In The Dark

Jobe opened his eyes and coughed out the congealed blood gathered against the back of his throat. The swollen mess of his tongue throbbed with each violent wretch. Darkness stretched from the vaulted ceilings to strangle the dying flames from lamps scattered about on thick pillars. Hushed whispers from his fellow condemned stirred restless, eager for news of Jobe’s health, if he could sing the light again. With his throat cleared, he curled against himself and wept what little tears his eyes could produce.

Chains scraped against the soiled floor nearby. A hand floundered against his back, climbing until it gripped his shoulder. In another time, the afront would have enraged him.

“Shhhh.” Matthew’s rotten breath tickled Jobe’s neck. “The guards are eager to crush you. Calm down.”

He knew the truth of Matthew’s words. Already, the whispers silenced at a bark from a guard. Jobe clenched his jaws, but his tears continued to fall.

“I know you’re hurt. Don’t give up. You’re strong enough to live through this. And your song.” Matthew sighed with a lover’s regret. “I’ve never seen anything like it. You must live. I — we will make sure of that.”

Matthew’s words touched him, even if they were a lie. How do the broken escape Hell? He pushed himself into a sitting position and rested his back against the stone pillar bracing the distant ceiling of the fabled Dungeons of Aermat. As a student, he had always wanted to venture here, to harvest the pure despair needed to weave tragedy into songs capable of breaking even the hardest of hearts. Authenticity.  Potent and validating. Ever the treasure sought by aspiring artists to fend off the demon Imposter.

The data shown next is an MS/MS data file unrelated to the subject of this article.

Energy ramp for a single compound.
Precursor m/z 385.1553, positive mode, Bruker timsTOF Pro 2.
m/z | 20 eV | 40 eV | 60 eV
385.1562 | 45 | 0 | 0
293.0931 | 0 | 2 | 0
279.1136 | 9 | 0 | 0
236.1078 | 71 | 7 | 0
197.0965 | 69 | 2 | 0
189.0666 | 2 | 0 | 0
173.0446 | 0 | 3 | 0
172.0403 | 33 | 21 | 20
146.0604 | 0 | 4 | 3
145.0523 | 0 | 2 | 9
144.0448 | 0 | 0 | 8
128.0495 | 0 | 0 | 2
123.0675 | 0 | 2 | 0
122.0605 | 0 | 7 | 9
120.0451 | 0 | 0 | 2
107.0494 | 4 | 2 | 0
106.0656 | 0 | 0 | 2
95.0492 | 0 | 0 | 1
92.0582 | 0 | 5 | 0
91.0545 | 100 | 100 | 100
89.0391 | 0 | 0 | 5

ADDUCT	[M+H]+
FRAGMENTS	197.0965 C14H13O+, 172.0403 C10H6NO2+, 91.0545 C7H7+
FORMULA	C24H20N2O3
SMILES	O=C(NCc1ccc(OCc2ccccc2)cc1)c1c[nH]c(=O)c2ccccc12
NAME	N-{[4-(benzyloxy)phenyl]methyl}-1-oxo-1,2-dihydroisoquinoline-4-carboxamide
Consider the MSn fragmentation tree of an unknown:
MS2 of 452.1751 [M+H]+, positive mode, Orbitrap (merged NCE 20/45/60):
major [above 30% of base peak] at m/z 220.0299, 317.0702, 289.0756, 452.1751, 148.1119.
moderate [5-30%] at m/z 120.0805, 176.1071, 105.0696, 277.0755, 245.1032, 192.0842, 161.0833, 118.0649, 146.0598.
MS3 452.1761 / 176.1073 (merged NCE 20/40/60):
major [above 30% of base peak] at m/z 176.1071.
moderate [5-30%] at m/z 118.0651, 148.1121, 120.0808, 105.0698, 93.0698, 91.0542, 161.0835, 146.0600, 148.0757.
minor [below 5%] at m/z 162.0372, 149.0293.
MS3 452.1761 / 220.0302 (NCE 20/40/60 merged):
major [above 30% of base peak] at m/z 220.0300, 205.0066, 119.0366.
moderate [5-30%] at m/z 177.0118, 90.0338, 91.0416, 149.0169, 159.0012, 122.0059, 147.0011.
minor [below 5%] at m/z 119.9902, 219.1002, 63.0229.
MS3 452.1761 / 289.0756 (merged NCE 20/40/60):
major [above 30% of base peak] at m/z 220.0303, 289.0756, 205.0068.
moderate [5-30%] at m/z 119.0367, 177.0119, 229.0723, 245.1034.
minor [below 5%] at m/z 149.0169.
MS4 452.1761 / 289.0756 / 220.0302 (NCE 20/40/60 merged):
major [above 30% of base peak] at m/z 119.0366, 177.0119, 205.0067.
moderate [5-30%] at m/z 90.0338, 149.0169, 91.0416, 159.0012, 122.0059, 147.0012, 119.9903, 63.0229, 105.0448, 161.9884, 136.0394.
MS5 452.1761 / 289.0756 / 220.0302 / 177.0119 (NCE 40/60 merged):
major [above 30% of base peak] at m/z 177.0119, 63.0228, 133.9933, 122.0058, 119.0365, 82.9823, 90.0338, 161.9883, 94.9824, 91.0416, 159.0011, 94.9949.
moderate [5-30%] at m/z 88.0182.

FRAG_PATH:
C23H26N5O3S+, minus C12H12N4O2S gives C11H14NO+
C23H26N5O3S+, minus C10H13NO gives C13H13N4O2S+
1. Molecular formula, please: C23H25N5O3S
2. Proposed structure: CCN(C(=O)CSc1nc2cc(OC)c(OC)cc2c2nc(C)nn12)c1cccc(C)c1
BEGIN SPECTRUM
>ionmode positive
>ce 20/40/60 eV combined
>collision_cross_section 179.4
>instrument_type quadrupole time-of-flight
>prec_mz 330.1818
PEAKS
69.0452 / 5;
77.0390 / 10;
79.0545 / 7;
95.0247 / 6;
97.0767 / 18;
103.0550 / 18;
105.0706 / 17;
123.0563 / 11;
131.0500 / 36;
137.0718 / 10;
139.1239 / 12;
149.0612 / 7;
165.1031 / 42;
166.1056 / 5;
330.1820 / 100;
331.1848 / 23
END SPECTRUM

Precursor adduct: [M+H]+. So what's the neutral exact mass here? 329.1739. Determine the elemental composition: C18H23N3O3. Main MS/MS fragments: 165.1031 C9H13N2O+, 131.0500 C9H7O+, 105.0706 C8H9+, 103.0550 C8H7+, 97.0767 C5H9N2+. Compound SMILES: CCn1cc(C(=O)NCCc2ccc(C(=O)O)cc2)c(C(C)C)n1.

Fools and dreamers.

“That’s it. Nice and calm,” Matthew said. “That was something amazing.”

Jobe tried to form his tongue into a word, but it refused to endure the pain. The guards had found out about his profession and thought it humorous to test their blades against his tongue. The resulting crude sounds echoed a braying donkey. Fresh tears leaked down his face.

“I’m sorry. I’m so sorry. Uh, don’t speak.” Matthew’s hand reached out and patted Jobe until he found his hand. “You’ll be fine. You’ll heal. God loves beauty.”

The words stole the dread from his chest, not because they comforted him, but from the absurdity of the thought. He tried to pull his hand away, but Matthew held it with the fervent strength of a believer.

“I’m serious. I’ve talked it over with the guys. We won’t let them harm you. Just—,” awe softened Matthew’s words, “bring the light back to us.”

It had been a mistake to share his talents with these condemned, these wretches. He laughed at his idiocy or tried to, but it came out as a grunt. Matthew squeezed his hand and let go.

Whimpers and rattling chains echoed through the void. The guards announced their hunt kick by kick until they found the liveliest of catches and toyed with them. Jobe’s heart thrashed against his chest, trying to escape the impending cruelty.

“Clear away!” A thud and a wheezing cough identified the voice as Boots. Everyone dreaded seeing those polished black sources of pain. “Clear away!” Another whimper.

Light from a candle flickered against the oppressive darkness. Jobe kept his eyes down, hoping to avoid the punishment. At least the first round or two. The footfalls ended around him. From the sound, perhaps five this time.